Michael Clark is an Assistant Professor at the Northern Ontario School of Medicine
I think it is time that pediatricians and other physicians who care for children weigh in on the subject of . This young man, pushed by family into al-Qaeda as a 13 year old, clearly meets the United Nations definition of a child soldier. A boy so young is not developmentally ready to understand the implications of engaging in a jihadist war. Tragically, a U.S. soldier died in a battle involving Khadr. However, the boy almost certainly thought he was at war, and not committing an act of terror.
Captured at the age of 15, Khadr has spent 12 years in custody. He has been in the notorious Bagram prison, and then Guantanamo Bay. He has been tortured, and he was convicted of war crimes in the absence of a fair trial. After enduring a lifetime of manipulation and abuse, the Canadian federal government has appealed the decision of an Alberta judge to release Omar Khadr on bail, and referred to the decision as "disappointing."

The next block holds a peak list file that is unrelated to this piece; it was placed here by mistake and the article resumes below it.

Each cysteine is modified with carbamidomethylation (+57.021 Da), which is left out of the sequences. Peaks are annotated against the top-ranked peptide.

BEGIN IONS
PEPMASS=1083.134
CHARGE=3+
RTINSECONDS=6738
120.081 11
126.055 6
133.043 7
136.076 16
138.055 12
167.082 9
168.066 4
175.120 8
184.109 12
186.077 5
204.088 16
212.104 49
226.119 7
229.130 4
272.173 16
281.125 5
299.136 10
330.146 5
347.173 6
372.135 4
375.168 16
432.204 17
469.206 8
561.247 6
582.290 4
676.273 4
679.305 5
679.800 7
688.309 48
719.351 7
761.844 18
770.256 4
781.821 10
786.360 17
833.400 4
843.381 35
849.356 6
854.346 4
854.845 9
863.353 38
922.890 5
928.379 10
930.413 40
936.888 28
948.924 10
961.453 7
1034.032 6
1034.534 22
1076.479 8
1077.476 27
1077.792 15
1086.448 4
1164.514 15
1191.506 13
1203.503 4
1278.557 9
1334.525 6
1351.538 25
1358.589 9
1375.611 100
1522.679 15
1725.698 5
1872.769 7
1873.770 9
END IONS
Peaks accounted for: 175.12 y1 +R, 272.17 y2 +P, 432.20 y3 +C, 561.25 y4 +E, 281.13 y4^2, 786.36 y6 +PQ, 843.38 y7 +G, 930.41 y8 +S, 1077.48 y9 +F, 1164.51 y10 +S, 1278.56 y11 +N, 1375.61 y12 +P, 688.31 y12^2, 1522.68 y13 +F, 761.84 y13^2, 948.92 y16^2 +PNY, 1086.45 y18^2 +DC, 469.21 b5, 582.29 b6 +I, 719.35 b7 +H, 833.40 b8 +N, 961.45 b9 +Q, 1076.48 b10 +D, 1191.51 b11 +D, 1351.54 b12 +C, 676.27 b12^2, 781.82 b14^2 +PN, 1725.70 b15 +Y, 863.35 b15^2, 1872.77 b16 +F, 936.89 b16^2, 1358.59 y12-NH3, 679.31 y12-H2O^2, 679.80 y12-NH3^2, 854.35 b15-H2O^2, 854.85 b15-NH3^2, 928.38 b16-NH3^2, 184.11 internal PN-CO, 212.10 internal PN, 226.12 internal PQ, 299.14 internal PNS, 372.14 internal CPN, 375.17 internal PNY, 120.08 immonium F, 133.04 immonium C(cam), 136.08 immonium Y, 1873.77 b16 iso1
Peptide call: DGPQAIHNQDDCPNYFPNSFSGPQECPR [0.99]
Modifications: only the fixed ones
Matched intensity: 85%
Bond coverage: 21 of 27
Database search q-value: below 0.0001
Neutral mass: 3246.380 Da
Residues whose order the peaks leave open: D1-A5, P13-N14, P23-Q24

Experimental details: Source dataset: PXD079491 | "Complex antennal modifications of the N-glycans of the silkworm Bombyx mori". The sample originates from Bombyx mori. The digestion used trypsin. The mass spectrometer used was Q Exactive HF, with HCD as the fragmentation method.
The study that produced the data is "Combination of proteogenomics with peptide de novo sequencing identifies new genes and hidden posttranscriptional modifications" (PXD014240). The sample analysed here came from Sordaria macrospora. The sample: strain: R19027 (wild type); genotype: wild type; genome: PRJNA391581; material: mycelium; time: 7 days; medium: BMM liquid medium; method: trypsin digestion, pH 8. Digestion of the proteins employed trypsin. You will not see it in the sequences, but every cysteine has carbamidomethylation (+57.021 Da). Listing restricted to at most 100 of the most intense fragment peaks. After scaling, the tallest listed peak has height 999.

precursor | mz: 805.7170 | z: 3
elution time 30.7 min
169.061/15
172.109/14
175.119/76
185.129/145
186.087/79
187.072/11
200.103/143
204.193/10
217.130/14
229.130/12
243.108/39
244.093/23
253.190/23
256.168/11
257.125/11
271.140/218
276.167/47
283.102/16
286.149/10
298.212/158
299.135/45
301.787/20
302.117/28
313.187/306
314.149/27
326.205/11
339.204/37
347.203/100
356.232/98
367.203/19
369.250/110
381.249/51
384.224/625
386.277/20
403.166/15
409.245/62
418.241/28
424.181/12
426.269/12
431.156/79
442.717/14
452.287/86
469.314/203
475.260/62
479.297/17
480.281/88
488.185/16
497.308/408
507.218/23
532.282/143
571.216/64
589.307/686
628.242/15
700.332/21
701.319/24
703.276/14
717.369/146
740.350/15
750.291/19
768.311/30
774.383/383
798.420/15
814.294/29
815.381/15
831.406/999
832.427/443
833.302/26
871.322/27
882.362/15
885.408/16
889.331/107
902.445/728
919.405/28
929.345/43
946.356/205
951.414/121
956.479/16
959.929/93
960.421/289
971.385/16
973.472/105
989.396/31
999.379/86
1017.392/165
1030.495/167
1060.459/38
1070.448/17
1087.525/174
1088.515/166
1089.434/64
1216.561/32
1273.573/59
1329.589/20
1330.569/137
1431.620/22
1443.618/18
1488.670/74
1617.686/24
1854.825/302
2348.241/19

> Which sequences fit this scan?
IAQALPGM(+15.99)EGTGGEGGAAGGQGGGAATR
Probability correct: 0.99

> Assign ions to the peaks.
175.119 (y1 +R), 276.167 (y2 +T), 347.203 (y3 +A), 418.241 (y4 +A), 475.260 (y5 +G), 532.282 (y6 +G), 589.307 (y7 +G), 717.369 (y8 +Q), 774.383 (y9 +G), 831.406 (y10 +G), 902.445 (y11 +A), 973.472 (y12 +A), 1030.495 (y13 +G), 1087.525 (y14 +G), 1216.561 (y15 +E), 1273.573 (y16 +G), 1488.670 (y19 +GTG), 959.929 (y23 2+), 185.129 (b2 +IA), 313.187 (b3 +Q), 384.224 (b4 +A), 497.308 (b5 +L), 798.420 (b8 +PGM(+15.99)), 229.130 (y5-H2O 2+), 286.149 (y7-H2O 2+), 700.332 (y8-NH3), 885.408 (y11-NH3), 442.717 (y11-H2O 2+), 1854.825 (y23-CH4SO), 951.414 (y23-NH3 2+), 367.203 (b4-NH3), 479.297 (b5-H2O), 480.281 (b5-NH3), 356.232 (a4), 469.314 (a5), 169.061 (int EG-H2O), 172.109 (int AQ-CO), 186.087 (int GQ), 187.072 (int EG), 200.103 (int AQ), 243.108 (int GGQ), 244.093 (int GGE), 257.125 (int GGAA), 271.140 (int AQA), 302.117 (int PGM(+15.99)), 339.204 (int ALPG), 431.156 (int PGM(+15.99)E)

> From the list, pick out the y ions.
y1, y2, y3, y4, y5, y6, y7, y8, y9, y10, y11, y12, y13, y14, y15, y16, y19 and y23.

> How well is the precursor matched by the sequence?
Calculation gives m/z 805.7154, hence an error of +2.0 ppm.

We cannot defeat terrorism with the hammer alone. Time and time again, the current Canadian government has chosen to use its consistent foreign policy tool – the hammer – to combat terrorism, and now they have attempted to do so in the case of a former child soldier. As a citizen I am concerned with their failure to recognize international law, and as a pediatrician, I am appalled by their failure to recognize the rights of children.
Is Omar Khadr a threat to Canadians? I believe that is for the clinical psychologists and proper courts to decide, and we should let them do their jobs without interference from government ideologues. Personally, I hope he remains free, and that we as a society support him through an inevitably difficult transition. I believe that such an action will serve justice, and provide a precedent for future cases in which children have their rights taken away and future stolen from them.